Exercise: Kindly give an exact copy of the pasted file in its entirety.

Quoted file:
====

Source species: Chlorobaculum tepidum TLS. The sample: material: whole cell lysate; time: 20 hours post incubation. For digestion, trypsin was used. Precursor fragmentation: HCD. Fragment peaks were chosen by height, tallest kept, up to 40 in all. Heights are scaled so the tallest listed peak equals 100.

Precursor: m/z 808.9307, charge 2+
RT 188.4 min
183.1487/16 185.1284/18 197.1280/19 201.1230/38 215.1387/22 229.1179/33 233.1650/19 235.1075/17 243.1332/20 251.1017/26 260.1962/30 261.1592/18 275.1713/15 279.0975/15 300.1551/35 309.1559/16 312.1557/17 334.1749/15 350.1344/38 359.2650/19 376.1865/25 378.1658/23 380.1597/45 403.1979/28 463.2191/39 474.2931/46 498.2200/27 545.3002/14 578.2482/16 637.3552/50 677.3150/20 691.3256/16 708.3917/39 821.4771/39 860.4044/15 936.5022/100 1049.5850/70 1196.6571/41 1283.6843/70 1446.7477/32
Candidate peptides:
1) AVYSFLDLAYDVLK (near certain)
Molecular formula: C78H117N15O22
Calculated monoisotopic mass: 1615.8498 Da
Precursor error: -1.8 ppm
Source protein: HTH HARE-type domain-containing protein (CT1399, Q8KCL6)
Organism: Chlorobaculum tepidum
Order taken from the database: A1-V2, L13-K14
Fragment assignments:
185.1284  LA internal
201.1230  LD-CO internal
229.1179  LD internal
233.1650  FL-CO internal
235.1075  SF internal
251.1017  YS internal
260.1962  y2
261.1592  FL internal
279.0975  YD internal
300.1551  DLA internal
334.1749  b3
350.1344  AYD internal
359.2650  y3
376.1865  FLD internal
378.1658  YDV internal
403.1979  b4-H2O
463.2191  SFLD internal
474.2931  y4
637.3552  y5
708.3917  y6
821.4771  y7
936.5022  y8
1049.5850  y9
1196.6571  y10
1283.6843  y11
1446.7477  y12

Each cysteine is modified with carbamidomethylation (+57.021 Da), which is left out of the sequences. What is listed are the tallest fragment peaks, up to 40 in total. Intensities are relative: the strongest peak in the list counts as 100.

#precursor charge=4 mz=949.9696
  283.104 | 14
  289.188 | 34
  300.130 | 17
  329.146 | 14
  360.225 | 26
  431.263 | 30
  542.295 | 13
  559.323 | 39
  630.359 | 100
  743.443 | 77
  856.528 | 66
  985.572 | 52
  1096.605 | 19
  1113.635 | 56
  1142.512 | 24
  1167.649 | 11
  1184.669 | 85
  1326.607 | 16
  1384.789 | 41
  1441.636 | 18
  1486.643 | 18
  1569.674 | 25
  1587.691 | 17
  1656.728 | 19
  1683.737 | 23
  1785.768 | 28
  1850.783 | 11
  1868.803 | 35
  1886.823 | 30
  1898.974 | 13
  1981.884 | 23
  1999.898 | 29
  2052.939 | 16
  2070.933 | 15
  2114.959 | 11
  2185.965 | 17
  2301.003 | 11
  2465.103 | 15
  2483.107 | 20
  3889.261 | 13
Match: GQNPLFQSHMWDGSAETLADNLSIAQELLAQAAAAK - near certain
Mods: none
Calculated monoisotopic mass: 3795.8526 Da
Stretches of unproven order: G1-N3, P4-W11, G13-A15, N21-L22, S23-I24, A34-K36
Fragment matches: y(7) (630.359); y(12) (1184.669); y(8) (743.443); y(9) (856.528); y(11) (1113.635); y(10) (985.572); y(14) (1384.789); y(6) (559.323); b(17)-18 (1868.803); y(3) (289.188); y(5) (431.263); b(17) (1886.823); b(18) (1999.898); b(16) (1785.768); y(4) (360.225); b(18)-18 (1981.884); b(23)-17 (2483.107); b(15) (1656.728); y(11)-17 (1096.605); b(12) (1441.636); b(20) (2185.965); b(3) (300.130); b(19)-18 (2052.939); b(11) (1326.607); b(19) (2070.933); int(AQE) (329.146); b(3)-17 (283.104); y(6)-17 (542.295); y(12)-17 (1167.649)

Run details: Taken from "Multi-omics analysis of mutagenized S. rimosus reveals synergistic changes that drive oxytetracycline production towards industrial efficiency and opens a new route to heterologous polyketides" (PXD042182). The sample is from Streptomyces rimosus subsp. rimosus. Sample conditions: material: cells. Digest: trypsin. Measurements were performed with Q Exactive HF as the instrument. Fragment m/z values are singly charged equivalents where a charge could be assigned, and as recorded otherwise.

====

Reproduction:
Source species: Chlorobaculum tepidum TLS. The sample: material: whole cell lysate; time: 20 hours post incubation. For digestion, trypsin was used. Precursor fragmentation: HCD. Fragment peaks were chosen by height, tallest kept, up to 40 in all. Heights are scaled so the tallest listed peak equals 100.

Precursor: m/z 808.9307, charge 2+
RT 188.4 min
183.1487/16 185.1284/18 197.1280/19 201.1230/38 215.1387/22 229.1179/33 233.1650/19 235.1075/17 243.1332/20 251.1017/26 260.1962/30 261.1592/18 275.1713/15 279.0975/15 300.1551/35 309.1559/16 312.1557/17 334.1749/15 350.1344/38 359.2650/19 376.1865/25 378.1658/23 380.1597/45 403.1979/28 463.2191/39 474.2931/46 498.2200/27 545.3002/14 578.2482/16 637.3552/50 677.3150/20 691.3256/16 708.3917/39 821.4771/39 860.4044/15 936.5022/100 1049.5850/70 1196.6571/41 1283.6843/70 1446.7477/32
Candidate peptides:
1) AVYSFLDLAYDVLK (near certain)
Molecular formula: C78H117N15O22
Calculated monoisotopic mass: 1615.8498 Da
Precursor error: -1.8 ppm
Source protein: HTH HARE-type domain-containing protein (CT1399, Q8KCL6)
Organism: Chlorobaculum tepidum
Order taken from the database: A1-V2, L13-K14
Fragment assignments:
185.1284  LA internal
201.1230  LD-CO internal
229.1179  LD internal
233.1650  FL-CO internal
235.1075  SF internal
251.1017  YS internal
260.1962  y2
261.1592  FL internal
279.0975  YD internal
300.1551  DLA internal
334.1749  b3
350.1344  AYD internal
359.2650  y3
376.1865  FLD internal
378.1658  YDV internal
403.1979  b4-H2O
463.2191  SFLD internal
474.2931  y4
637.3552  y5
708.3917  y6
821.4771  y7
936.5022  y8
1049.5850  y9
1196.6571  y10
1283.6843  y11
1446.7477  y12

Each cysteine is modified with carbamidomethylation (+57.021 Da), which is left out of the sequences. What is listed are the tallest fragment peaks, up to 40 in total. Intensities are relative: the strongest peak in the list counts as 100.

#precursor charge=4 mz=949.9696
  283.104 | 14
  289.188 | 34
  300.130 | 17
  329.146 | 14
  360.225 | 26
  431.263 | 30
  542.295 | 13
  559.323 | 39
  630.359 | 100
  743.443 | 77
  856.528 | 66
  985.572 | 52
  1096.605 | 19
  1113.635 | 56
  1142.512 | 24
  1167.649 | 11
  1184.669 | 85
  1326.607 | 16
  1384.789 | 41
  1441.636 | 18
  1486.643 | 18
  1569.674 | 25
  1587.691 | 17
  1656.728 | 19
  1683.737 | 23
  1785.768 | 28
  1850.783 | 11
  1868.803 | 35
  1886.823 | 30
  1898.974 | 13
  1981.884 | 23
  1999.898 | 29
  2052.939 | 16
  2070.933 | 15
  2114.959 | 11
  2185.965 | 17
  2301.003 | 11
  2465.103 | 15
  2483.107 | 20
  3889.261 | 13
Match: GQNPLFQSHMWDGSAETLADNLSIAQELLAQAAAAK - near certain
Mods: none
Calculated monoisotopic mass: 3795.8526 Da
Stretches of unproven order: G1-N3, P4-W11, G13-A15, N21-L22, S23-I24, A34-K36
Fragment matches: y(7) (630.359); y(12) (1184.669); y(8) (743.443); y(9) (856.528); y(11) (1113.635); y(10) (985.572); y(14) (1384.789); y(6) (559.323); b(17)-18 (1868.803); y(3) (289.188); y(5) (431.263); b(17) (1886.823); b(18) (1999.898); b(16) (1785.768); y(4) (360.225); b(18)-18 (1981.884); b(23)-17 (2483.107); b(15) (1656.728); y(11)-17 (1096.605); b(12) (1441.636); b(20) (2185.965); b(3) (300.130); b(19)-18 (2052.939); b(11) (1326.607); b(19) (2070.933); int(AQE) (329.146); b(3)-17 (283.104); y(6)-17 (542.295); y(12)-17 (1167.649)

Run details: Taken from "Multi-omics analysis of mutagenized S. rimosus reveals synergistic changes that drive oxytetracycline production towards industrial efficiency and opens a new route to heterologous polyketides" (PXD042182). The sample is from Streptomyces rimosus subsp. rimosus. Sample conditions: material: cells. Digest: trypsin. Measurements were performed with Q Exactive HF as the instrument. Fragment m/z values are singly charged equivalents where a charge could be assigned, and as recorded otherwise.